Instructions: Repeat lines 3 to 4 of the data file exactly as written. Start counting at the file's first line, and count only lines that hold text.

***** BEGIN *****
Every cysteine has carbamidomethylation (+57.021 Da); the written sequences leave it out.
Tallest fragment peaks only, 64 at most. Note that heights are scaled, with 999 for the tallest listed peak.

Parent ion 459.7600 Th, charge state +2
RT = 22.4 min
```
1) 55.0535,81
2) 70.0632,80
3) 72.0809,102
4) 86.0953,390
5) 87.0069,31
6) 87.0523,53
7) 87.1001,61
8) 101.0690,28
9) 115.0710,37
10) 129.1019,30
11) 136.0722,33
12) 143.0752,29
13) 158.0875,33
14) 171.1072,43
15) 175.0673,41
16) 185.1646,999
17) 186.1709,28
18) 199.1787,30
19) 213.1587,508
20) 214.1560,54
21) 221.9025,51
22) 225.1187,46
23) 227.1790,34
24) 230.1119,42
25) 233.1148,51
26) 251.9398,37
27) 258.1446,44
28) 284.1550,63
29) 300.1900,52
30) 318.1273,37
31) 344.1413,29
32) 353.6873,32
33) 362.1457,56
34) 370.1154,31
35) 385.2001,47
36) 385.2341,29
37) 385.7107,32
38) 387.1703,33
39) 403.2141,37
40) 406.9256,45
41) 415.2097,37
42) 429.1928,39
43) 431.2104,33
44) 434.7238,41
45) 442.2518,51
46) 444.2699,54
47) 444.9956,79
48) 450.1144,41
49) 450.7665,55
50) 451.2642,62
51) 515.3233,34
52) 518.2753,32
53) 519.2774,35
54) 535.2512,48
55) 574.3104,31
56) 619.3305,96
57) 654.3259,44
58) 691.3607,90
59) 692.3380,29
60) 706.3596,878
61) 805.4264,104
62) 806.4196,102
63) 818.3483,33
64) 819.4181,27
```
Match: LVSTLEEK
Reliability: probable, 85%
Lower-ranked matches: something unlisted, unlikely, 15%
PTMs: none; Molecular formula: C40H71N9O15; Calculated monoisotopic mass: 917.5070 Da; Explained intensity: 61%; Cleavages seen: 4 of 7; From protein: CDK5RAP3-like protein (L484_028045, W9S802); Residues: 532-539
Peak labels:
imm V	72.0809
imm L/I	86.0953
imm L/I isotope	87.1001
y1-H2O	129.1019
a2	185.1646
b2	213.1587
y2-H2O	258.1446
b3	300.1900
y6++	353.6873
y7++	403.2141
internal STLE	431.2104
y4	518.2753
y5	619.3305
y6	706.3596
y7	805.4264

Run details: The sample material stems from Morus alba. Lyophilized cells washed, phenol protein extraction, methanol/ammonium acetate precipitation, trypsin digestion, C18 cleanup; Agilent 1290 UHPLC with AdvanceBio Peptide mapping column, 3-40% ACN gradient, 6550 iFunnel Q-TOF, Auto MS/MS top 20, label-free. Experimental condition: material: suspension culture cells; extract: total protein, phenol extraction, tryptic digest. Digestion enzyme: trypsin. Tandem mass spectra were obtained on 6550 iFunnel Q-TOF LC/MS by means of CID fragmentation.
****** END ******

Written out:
Parent ion 459.7600 Th, charge state +2
RT = 22.4 min